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ADJUMANI HOSPITAL RECEIVES SPARE PARTS FOR X-RAY MACHINE, YET TO FUNCTION.
After braving up to six years of operating without an x-ray machine, patients in Adjumani hospital on 7th August had a reason to smile after the acquisition of the X-ray bucky stand by Danish refugee council (DRC), a component of the x-ray machine that was missing and had rendered the main x-ray redundant.
Adjumani hospital has three x-ray machines but all were not functioning due to the absence of x-ray bucky stand and poor atomic energy safety requirements of the structure.
While delivering the precious missing piece to district officials at the District Council Boardroom, the Country Representative, Danish Refugee Council, Christopher Jean Saint-Esteban, appreciated the generosity of the people for accepting to host refugees and also promised to deliver the best services to both refugees and host communities amidst the challenges of reduced
The Adjumani District Deputy Chief Administrative Officer, Martin Mukula Max, commended DRC for being responsive, reliable and for delivering the component that had been missing for years.
“This project was given to the Danish Refugee Council four years ago and a disjointed decision-making module was used and it was imposed on DRC to procure the x-ray machine because at that time, it was believed that DRC had the best structures among the implementing partners and somehow a fox got over the wall and the process was mixed up, that is why it took us up to this time and nobody is to blame” The Deputy Refugee Desk Officer- Adjumani, Pascal Ajusi.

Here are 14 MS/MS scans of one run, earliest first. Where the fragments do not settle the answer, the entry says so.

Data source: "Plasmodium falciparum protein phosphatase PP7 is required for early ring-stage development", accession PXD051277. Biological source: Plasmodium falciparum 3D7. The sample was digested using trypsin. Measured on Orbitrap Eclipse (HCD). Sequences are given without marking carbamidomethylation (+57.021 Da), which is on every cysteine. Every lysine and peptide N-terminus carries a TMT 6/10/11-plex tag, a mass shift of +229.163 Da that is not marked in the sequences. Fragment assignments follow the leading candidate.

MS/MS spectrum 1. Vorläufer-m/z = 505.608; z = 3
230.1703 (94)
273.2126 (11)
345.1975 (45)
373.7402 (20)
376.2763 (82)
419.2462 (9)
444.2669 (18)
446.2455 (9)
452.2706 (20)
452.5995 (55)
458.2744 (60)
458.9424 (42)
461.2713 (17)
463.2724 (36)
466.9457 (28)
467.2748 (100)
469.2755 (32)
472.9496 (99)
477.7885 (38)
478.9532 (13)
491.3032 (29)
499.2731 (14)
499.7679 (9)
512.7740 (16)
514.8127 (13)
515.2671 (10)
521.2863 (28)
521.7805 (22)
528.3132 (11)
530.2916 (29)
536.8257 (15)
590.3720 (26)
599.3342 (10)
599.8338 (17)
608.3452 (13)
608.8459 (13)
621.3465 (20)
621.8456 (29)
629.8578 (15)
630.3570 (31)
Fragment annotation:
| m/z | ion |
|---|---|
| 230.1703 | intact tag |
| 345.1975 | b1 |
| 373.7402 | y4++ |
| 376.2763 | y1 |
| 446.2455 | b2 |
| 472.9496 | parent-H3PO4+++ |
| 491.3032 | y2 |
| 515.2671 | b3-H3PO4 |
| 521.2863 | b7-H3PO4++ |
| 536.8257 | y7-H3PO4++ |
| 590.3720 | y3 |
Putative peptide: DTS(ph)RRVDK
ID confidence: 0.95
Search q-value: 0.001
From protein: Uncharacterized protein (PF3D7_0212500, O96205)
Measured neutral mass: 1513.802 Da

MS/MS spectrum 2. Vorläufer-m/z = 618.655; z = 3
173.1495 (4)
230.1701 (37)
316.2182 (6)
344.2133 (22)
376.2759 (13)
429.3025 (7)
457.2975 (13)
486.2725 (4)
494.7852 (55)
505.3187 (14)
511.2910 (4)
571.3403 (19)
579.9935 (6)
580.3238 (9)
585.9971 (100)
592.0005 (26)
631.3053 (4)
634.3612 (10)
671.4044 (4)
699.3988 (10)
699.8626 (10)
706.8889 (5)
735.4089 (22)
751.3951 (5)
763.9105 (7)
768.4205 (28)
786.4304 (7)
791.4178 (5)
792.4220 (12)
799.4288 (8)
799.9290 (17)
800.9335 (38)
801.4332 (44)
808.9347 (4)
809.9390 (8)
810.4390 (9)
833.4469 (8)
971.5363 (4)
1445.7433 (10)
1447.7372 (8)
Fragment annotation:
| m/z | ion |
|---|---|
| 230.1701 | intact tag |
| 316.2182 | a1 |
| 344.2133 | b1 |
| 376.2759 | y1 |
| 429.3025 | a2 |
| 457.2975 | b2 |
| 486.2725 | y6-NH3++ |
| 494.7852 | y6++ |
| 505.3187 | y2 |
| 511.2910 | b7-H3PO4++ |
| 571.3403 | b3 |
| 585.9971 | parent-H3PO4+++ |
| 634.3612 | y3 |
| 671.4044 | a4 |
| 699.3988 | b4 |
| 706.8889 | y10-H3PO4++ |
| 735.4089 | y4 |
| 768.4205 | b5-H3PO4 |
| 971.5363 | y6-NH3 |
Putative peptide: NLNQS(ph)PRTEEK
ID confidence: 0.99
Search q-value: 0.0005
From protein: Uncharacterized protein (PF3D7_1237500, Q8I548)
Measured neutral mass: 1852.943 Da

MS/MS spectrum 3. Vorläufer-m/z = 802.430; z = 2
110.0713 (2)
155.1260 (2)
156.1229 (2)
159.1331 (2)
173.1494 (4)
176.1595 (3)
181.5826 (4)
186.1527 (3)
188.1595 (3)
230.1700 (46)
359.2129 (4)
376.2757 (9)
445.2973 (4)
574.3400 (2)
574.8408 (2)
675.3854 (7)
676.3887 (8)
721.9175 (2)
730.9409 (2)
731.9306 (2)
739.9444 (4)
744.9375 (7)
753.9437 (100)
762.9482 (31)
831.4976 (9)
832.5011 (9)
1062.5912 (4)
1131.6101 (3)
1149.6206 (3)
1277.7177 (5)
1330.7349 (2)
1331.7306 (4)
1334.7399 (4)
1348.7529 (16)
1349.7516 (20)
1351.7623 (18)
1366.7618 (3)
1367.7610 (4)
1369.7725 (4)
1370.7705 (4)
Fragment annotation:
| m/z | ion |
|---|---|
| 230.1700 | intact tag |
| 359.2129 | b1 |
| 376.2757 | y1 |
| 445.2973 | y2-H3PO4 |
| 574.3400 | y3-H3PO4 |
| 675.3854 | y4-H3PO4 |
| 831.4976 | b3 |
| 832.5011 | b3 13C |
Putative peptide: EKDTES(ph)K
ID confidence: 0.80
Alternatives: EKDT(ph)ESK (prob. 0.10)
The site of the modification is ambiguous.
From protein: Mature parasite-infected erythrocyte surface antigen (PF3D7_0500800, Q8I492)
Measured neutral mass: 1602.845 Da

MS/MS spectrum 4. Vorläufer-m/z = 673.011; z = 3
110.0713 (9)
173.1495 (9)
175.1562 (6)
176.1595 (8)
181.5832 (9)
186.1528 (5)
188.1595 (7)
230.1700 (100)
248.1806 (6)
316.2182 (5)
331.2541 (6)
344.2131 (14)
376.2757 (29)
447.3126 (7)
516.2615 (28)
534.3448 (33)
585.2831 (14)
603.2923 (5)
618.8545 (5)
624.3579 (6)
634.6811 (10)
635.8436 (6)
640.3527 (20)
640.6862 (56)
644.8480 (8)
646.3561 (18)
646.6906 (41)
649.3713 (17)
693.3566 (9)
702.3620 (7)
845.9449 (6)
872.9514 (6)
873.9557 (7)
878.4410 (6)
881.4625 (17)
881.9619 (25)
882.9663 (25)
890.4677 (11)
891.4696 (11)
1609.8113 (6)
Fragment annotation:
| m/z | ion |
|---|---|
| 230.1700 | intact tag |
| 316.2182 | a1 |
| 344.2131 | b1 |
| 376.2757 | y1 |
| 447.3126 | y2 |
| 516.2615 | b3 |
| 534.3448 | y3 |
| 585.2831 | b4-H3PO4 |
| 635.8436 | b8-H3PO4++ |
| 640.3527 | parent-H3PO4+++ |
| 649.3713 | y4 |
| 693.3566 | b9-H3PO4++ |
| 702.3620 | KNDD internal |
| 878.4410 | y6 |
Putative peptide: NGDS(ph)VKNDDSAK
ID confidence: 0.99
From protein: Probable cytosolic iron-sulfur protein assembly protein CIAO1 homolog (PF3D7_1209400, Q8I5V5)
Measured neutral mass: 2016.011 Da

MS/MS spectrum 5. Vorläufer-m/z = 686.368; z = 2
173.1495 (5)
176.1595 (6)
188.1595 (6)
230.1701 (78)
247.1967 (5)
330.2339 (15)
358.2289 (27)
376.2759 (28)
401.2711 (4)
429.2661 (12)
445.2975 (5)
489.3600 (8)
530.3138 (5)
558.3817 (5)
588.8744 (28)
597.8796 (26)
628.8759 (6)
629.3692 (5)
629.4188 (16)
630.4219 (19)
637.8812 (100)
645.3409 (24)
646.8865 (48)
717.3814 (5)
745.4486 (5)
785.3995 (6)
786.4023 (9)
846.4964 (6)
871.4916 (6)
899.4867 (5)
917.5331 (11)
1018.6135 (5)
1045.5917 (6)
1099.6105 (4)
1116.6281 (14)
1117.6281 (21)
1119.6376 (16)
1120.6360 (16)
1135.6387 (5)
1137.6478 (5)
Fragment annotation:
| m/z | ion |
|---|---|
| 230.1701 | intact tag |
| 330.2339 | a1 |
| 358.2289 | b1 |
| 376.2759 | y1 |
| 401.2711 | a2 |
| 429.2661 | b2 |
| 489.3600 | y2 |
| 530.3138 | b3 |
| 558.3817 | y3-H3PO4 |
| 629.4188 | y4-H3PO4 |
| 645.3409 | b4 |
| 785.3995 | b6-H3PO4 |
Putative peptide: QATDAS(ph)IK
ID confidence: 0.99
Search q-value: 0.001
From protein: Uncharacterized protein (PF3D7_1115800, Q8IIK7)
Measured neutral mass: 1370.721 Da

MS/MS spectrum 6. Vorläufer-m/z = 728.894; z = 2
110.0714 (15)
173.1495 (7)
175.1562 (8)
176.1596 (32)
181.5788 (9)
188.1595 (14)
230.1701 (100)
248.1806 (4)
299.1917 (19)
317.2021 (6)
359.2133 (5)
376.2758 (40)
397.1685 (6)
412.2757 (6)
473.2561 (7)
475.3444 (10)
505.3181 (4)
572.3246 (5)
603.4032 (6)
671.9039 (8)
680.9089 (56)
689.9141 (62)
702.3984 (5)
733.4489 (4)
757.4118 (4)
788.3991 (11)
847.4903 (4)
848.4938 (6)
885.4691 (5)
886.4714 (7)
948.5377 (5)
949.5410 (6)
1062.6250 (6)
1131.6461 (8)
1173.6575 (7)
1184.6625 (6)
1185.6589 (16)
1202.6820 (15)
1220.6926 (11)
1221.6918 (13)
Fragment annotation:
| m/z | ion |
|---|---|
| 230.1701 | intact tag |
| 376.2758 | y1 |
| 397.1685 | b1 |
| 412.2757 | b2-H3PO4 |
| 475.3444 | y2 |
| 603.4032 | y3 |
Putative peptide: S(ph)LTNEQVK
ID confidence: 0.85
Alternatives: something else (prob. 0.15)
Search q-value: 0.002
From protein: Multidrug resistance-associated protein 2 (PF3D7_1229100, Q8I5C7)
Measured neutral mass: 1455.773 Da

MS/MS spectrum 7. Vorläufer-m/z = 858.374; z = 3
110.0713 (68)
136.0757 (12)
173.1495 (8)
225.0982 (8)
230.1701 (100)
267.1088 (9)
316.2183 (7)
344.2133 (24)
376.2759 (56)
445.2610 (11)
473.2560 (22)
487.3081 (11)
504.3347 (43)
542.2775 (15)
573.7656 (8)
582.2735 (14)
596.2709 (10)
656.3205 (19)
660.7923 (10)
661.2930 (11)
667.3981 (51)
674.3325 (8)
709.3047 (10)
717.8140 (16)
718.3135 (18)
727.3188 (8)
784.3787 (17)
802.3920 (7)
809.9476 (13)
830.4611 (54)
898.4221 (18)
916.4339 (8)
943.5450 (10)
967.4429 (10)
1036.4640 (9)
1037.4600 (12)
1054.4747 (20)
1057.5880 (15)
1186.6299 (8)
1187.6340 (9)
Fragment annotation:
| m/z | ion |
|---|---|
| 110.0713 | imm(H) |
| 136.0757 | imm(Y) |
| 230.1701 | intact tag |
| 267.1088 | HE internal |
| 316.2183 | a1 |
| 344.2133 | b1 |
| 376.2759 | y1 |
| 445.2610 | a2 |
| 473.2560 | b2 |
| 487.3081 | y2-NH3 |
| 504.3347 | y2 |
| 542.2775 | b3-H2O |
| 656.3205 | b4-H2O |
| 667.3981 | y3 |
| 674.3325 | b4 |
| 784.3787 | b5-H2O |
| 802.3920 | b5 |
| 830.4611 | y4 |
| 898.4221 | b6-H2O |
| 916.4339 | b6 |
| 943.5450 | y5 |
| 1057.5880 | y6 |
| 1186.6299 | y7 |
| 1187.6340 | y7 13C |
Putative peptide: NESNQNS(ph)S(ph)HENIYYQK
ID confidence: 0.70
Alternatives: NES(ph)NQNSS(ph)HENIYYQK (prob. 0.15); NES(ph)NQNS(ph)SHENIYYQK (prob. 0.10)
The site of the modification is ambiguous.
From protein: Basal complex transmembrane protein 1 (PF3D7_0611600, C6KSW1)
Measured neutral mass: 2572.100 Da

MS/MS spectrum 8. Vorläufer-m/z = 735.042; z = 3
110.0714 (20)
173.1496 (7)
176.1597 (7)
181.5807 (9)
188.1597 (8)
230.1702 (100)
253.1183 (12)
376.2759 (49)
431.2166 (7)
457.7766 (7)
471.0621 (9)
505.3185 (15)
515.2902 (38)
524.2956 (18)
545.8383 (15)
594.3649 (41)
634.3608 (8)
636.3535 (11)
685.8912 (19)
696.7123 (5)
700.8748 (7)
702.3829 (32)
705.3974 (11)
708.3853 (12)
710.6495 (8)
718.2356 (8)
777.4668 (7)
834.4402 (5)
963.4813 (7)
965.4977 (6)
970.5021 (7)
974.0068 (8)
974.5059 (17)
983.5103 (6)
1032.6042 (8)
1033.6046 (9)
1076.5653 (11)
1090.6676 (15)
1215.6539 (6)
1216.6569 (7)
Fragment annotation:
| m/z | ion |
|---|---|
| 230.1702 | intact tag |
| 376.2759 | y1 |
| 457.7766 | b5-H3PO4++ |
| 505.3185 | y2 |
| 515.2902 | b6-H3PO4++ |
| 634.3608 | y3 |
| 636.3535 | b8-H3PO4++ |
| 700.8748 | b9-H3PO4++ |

The Secretary For Health, Rose Raleo, observed that the hospital being a referral receives many patients including both refugees and host communities who come to the facility with the hope of being helped but would be miserably re-referred to private clinics where the service is expensive.
The acquiring of the spare part comes in handy as a majority of patients in Adjumani, have to part with between shs 30,000 to 40,000 before accessing x-ray services from a private facility ranges, a cost that is relatively high to afford.
Meanwhile, Dr. Michael Ambaku, the acting Medical Superintendent of the Hospital has revealed that negotiations between the district and different partners are ongoing to upgrade the radiology unit and install a state of the art digital x-ray machine.
Dr. Ambaku is however worried that the Hospital still needs a transformer or a suitable generator for the machine to be able to function properly as required, to serve 700 people per day.